Fond memories were entwined with bitterness at the missing women’s inquiry Wednesday as a B.C. First Nations leader marked his late sister's birthday and derided the circumstances that led to her death.

Ernie Crey told the inquiry looking into Vancouver's missing women Wednesday that his sister, Dawn Crey, would have been 53 on Oct. 26. Instead, her DNA was found on the Port Coquitlam, B.C., pig farm of convicted serial killer Robert Pickton, though charges in her death were never laid.

"Well, we can't bring our sister back. We know that. But we want people responsible for doing the investigations to account for themselves," Crey, a member of the Sto:lo Nation, told reporters during a break in his testimony.

'I can't begin to tell you how angry I am.' —Ernie Crey, brother of alleged Pickton victim Dawn Crey

Pickton was arrested Feb. 5, 2002. Investigators found the remains or DNA of 33 women on his farm, and Pickton boasted to police of killing as many as 49 women.

In December 2007, a jury convicted Pickton of six counts of second-degree murder, and in July 2010 the Supreme Court of Canada upheld that conviction.

Crey said after Pickton lost his appeal, police visited him in Chilliwack, B.C. and told him Dawn's DNA had been found in a trailer on Pickton's farm. Crey said police also told him Dawn had likely been killed by Pickton.

Blames justice system

Crey was reminded at the inquiry that an attempted murder charge against Pickton had been stayed in March 1997, and that an informant had called a tip line twice in 1998 to warn police about Pickton.

 Crey was then asked how he feels about B.C.'s justice system.


Dawn Crey went missing from Vancouver's Downtown Eastside in November 2000. (CBC)

"I feel it failed my sister and failed my family and failed the other families," he said. "I can't begin to tell you how angry I am about that, the frustration and anger my family carries."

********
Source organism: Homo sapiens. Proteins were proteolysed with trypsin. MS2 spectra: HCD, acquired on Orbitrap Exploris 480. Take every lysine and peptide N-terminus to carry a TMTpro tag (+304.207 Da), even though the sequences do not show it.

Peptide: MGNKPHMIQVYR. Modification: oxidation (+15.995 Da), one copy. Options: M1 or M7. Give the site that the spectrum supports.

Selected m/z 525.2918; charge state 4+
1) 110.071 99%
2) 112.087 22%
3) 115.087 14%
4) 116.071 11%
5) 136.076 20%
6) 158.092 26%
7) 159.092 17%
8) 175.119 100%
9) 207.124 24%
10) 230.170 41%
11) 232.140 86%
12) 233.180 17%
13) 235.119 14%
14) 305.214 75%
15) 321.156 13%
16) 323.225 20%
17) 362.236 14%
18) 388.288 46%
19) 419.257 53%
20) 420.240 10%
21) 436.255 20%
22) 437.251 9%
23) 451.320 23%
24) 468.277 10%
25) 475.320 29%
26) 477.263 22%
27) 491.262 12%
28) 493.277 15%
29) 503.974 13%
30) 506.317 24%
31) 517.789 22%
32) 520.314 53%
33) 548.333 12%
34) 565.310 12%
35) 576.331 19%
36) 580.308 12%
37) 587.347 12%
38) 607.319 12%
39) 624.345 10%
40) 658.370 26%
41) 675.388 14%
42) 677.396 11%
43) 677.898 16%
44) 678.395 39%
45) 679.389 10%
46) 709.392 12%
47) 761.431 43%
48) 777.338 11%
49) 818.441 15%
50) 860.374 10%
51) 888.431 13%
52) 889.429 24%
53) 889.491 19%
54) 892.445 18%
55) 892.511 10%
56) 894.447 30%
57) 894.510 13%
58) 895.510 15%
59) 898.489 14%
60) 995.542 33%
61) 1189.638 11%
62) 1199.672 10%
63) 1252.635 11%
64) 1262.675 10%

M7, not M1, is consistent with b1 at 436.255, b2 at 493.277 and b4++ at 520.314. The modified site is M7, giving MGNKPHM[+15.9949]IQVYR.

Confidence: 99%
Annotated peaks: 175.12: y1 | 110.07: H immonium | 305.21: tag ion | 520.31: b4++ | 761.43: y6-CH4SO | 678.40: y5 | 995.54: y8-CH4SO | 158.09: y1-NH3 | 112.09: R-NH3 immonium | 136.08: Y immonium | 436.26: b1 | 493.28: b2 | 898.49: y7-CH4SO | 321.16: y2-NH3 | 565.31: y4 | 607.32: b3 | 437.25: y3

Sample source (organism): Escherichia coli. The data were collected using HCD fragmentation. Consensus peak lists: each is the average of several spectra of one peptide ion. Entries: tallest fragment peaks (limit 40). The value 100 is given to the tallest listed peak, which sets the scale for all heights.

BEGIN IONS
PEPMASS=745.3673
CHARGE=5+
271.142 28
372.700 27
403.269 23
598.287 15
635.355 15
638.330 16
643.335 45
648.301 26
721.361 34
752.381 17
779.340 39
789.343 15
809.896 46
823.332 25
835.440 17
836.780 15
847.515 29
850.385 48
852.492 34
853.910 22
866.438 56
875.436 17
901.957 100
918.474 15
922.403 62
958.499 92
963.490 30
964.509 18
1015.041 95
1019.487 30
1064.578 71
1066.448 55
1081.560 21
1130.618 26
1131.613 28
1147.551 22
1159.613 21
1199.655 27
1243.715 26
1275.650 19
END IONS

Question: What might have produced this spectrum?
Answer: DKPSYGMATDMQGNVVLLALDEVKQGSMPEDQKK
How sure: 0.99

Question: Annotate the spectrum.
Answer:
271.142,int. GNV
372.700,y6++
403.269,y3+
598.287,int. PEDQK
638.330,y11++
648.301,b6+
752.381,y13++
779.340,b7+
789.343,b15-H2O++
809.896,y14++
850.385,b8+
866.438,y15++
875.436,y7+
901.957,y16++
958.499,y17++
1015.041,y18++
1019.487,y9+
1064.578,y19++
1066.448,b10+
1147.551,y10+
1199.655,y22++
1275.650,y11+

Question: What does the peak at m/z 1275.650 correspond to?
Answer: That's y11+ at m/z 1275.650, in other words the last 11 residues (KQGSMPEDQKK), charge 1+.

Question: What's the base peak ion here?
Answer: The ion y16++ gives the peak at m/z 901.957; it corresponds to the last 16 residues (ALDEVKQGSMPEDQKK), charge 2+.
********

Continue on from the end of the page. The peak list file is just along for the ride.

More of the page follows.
Later, Crey said that if the charges hadn't been dropped and Pickton had gone to trial, lives would have been saved.

"It didn't happen so we want to know why and the people to do the accounting for that are the police and the criminal justice branch of British Columbia. That's why we're here."

Earlier in the morning, Margaret Green testified about how police handled and investigated the death of Angela Williams, a mother, sex worker and addict who was found dead in Surrey, B.C. in December 2001.

 Green, who is the legal guardian of two of Williams' children, said she spent Christmas Day 2001 looking for Williams on Vancouver's Downtown Eastside and Boxing Day filling out a missing person's report.

Cause of death a mystery

 Williams' body was found days later, but the family wasn't told.

Green said a coroner originally told her he couldn't say definitively why Williams died, but Green said police told her during a 2007 visit to the place where Williams' body was found that strangulation was the likely cause of death.

Green said she hasn't received an update from police about the investigation, and Williams' children want to know how their mother died.

 One of those children, Ashley Smith, demanded answers from the inquiry.

 "I want to know why no one cared enough to take this case properly from the beginning. Was it because she was native? Was it because she used drugs?

"It's been almost 10 years and I don't know how my mother died."

Commissioner Wally Oppal said Smith made a good point about the lack of respect the community shows to women who are poor and often aboriginal.

 "I think if there's one thing this inquiry can do, it can show the community out there that the women who were on the Downtown Eastside who died tragically were real human beings.

"They were like anyone else. They were mothers, they were daughters, they were aunts, they had people who loved them. And I hope that at the end of the day that the public will realize how terrible these tragedies have been."